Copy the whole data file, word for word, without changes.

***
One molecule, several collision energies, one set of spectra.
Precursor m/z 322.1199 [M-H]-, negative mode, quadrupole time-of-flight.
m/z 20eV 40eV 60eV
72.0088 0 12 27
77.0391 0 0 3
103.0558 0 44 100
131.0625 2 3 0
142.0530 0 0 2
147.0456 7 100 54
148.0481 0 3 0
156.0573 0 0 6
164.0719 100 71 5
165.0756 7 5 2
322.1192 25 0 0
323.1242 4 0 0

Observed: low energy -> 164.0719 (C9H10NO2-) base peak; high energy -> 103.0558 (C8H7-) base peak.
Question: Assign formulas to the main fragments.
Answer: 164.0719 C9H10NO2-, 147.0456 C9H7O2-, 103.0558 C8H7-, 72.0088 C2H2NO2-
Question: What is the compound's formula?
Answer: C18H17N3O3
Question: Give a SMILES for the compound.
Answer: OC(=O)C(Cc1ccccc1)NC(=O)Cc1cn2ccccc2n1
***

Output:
One molecule, several collision energies, one set of spectra.
Precursor m/z 322.1199 [M-H]-, negative mode, quadrupole time-of-flight.
m/z 20eV 40eV 60eV
72.0088 0 12 27
77.0391 0 0 3
103.0558 0 44 100
131.0625 2 3 0
142.0530 0 0 2
147.0456 7 100 54
148.0481 0 3 0
156.0573 0 0 6
164.0719 100 71 5
165.0756 7 5 2
322.1192 25 0 0
323.1242 4 0 0

Observed: low energy -> 164.0719 (C9H10NO2-) base peak; high energy -> 103.0558 (C8H7-) base peak.
Question: Assign formulas to the main fragments.
Answer: 164.0719 C9H10NO2-, 147.0456 C9H7O2-, 103.0558 C8H7-, 72.0088 C2H2NO2-
Question: What is the compound's formula?
Answer: C18H17N3O3
Question: Give a SMILES for the compound.
Answer: OC(=O)C(Cc1ccccc1)NC(=O)Cc1cn2ccccc2n1